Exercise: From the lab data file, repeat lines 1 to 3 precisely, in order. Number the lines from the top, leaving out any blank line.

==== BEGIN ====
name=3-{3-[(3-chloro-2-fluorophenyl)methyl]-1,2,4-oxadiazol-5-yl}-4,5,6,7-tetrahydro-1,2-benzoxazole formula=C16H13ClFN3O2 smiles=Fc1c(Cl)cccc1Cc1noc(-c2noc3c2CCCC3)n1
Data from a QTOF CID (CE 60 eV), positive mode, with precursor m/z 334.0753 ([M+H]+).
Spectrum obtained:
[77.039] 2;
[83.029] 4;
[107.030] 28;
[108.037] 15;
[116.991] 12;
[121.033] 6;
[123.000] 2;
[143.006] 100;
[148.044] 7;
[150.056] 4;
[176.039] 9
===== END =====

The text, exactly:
name=3-{3-[(3-chloro-2-fluorophenyl)methyl]-1,2,4-oxadiazol-5-yl}-4,5,6,7-tetrahydro-1,2-benzoxazole formula=C16H13ClFN3O2 smiles=Fc1c(Cl)cccc1Cc1noc(-c2noc3c2CCCC3)n1
Data from a QTOF CID (CE 60 eV), positive mode, with precursor m/z 334.0753 ([M+H]+).
Spectrum obtained: